Largely due to La Jolla Music Society’s programming, we can count on regular visits from European orchestras every season. Last month they imported the Rotterdam Philharmonic, and later this month on March 29 the London Symphony pulls into town with Michael Tilson Thomas as conductor.
But foreign orchestras from our own hemisphere are rarely heard in San Diego, so I was eager to attend Friday’s (March 13) concert by the Orquesta Sinfónica del Estado de Méxio at the Jacobs Music Center’s Copley Symphony Hall. Especially since they were playing a piano concerto by the Mexican composer Manuel Ponce, a work I had never encountered in the concert hall.
Although the program book titled this work Piano Concerto No. 1: “Romantic,” the WikiPedia entry for Ponce calls this piece “Concierto Romántico for piano and orchestra” (1910) and lists no other piano concertos by him. It is hugely romántico in the ways the piano concertos of Tchaikovsky and Rachmaninoff are Romantic, brandishing soaring, arched themes, pulsing with emotion, and offering the piano soloist ample bravura opportunity. Ponce finished this work shortly after he returned from several years of study in Italy and Germany, where these Russian piano concertos would have been fresh and new.
So it could not have been more appropriate the orchestra’s conductor Enrique Bátiz to engage as soloist the Russian virtuosa Irina Christiakova for the Ponce Concerto. She brought her amazingly supple technique and unstinting emotional communication to the concerto, not to mention a quite instinctive empathy for its vibrant style.
Like most concertos, this 25-minute work is divided into the typical three contrasting sections (fast-slow-faster), although it plays continuously without any breaks. In the middle movement, Andante espressivo, I enjoyed the several piano solos that brought to mind the late intermezzos of Brahms, which Christiakova played with heartfelt affection, the apt contrast to her fiery cadenzas. Ponce’s Concierto Romático deserves wider attention, if for no other reason than those big Russian warhorse piano concertos are so mindlessly overprogrammed.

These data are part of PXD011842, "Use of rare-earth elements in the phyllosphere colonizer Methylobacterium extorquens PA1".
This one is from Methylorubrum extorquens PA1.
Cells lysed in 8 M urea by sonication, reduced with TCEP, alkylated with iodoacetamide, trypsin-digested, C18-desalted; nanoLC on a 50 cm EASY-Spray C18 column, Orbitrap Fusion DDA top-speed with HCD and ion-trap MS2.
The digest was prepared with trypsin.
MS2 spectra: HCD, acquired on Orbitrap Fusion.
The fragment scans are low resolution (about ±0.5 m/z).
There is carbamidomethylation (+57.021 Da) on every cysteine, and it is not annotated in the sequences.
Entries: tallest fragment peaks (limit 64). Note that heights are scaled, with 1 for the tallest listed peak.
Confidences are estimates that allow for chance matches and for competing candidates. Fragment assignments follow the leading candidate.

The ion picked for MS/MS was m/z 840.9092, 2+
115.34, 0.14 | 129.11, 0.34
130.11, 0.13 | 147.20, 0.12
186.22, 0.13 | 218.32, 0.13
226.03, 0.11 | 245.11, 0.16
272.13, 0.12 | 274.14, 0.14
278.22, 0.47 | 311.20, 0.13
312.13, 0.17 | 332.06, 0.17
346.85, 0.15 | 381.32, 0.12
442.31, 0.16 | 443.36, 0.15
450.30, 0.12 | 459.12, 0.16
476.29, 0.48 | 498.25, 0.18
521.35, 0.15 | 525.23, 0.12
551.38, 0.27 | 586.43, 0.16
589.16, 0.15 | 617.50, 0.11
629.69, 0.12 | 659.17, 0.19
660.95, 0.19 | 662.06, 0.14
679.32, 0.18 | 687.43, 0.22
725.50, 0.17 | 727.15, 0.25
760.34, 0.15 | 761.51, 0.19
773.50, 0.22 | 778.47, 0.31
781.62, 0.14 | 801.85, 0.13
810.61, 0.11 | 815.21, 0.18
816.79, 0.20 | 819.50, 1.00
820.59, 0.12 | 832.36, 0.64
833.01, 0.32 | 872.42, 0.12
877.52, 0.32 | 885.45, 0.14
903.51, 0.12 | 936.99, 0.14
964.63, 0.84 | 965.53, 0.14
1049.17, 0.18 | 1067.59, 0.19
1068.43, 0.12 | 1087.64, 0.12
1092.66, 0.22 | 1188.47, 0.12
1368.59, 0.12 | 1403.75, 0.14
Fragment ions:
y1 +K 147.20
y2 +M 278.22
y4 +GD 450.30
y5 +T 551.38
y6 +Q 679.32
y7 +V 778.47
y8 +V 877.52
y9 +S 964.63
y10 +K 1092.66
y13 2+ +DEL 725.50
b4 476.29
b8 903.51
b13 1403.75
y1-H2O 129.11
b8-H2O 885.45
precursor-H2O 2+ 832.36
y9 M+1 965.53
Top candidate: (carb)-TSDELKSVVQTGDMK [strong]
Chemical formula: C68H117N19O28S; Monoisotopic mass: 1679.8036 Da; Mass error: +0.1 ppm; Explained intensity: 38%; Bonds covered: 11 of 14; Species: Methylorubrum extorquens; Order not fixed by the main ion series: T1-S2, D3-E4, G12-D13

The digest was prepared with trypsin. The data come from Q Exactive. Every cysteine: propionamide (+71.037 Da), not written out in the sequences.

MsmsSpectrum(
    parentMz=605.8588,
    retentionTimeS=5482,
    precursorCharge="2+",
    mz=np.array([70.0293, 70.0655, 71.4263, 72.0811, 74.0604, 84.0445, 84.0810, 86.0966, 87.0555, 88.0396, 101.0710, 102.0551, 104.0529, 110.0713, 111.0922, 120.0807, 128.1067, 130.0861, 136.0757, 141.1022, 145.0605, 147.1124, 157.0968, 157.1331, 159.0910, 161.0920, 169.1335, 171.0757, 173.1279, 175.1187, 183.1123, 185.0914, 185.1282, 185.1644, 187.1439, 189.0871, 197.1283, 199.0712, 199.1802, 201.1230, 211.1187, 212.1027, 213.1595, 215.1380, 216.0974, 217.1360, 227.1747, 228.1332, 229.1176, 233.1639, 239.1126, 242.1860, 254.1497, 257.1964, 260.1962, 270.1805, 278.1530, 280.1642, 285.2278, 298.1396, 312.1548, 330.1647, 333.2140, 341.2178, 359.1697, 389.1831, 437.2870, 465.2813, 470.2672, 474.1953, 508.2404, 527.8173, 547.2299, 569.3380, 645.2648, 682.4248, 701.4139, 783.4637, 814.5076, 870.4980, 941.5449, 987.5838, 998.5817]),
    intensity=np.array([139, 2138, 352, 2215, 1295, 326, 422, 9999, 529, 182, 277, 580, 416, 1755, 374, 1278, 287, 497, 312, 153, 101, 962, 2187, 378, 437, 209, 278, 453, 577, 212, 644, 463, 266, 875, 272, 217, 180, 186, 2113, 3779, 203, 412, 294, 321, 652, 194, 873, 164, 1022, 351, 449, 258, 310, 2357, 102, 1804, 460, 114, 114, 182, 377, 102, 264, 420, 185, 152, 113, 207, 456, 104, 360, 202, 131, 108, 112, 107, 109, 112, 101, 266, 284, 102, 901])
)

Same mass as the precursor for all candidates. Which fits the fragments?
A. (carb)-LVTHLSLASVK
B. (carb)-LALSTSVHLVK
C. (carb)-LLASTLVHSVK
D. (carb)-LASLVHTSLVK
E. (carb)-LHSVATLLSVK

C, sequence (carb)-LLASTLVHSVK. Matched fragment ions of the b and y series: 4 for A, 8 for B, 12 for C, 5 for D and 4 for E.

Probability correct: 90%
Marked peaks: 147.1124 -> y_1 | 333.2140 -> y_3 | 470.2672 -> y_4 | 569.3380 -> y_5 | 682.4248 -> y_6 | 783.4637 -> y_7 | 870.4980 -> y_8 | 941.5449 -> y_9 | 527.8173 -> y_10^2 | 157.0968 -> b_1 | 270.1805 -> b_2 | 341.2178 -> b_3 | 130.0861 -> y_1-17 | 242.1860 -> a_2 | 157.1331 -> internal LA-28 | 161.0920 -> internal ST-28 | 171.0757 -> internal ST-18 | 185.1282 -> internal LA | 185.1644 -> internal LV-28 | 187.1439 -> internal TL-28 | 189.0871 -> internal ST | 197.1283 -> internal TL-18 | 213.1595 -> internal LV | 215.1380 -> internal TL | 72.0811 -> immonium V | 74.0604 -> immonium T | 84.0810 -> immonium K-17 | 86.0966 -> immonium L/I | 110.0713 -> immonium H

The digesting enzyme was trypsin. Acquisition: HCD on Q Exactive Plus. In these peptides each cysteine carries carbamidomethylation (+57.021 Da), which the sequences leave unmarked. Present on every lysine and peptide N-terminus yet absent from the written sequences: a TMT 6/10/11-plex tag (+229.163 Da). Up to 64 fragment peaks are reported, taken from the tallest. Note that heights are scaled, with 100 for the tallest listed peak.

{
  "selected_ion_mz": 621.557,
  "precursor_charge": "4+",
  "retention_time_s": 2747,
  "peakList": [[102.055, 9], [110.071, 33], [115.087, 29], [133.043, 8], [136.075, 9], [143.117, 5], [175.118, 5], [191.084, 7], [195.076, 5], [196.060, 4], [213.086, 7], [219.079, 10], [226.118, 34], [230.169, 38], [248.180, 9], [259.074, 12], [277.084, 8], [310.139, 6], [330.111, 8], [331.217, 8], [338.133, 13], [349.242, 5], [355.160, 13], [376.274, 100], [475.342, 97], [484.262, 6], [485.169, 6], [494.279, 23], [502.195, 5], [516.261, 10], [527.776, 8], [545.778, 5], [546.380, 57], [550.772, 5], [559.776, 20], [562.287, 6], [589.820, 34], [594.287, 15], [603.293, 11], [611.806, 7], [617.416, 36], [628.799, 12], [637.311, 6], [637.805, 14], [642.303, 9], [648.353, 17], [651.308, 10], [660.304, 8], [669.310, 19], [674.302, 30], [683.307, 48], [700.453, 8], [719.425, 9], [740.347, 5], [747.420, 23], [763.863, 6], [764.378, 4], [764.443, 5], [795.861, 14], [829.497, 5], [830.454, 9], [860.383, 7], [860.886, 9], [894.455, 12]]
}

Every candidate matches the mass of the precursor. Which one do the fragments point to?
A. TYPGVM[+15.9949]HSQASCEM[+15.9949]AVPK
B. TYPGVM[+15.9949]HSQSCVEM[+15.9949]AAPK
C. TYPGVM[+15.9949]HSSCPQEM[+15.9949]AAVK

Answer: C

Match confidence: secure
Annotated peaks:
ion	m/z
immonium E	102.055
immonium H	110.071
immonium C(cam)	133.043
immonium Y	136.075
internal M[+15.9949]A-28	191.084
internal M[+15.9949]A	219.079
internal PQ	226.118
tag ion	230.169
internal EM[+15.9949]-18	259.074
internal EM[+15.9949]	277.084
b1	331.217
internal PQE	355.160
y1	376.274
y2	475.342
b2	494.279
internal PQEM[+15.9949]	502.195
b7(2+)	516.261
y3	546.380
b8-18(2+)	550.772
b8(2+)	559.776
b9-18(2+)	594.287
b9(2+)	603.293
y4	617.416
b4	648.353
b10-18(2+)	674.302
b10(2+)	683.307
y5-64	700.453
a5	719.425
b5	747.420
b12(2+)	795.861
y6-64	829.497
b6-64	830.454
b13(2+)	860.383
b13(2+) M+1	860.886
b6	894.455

Christiakova also joined the orchestra in Manuel de Falla’s “Nights in the Gardens of Spain,” an impressionistic piece that is not quite a concerto, but rather an orchestral work that uses the piano as another contrasting solo color. The orchestra, similar in size to our San Diego Symphony, offered its best work in the Ponce and de Falla, producing a full, warm body of sound and displaying solid ensemble discipline. Although the program did not provide a roster, the outstanding soloists were the first-chair trumpet, oboe, and cello players.
On the program’s opening half, we heard yet another concerto, Joaquín Rodrigo’s evergreen Concierto de Aranjuez, with the Mexican guitarist Alfonso Moreno as soloist. Overall, the tempos chosen by Moreno and Bátiz stayed on the slow side, which proved pleasant enough in the opening Allegro con spirito, but made the middle Adagio deliberate to the point of exasperating. Accustomed to the bright, highly articulate interpretations of this popular guitar concerto by the brothers Angel and Pepe Romero, I found Moreno’s approach sentimental and timid.
As a conductor, Bátiz appeared cleanly disciplined but metronomic, although his players evidently gave him what he wanted. He opened his concert with Enrique Granados’ “Three Spanish Dances,” idiomatic transcriptions of popular piano solos by one of Spain’s great nationalist composers that gave the orchestra’s polished woodwind players much opportunity to shine.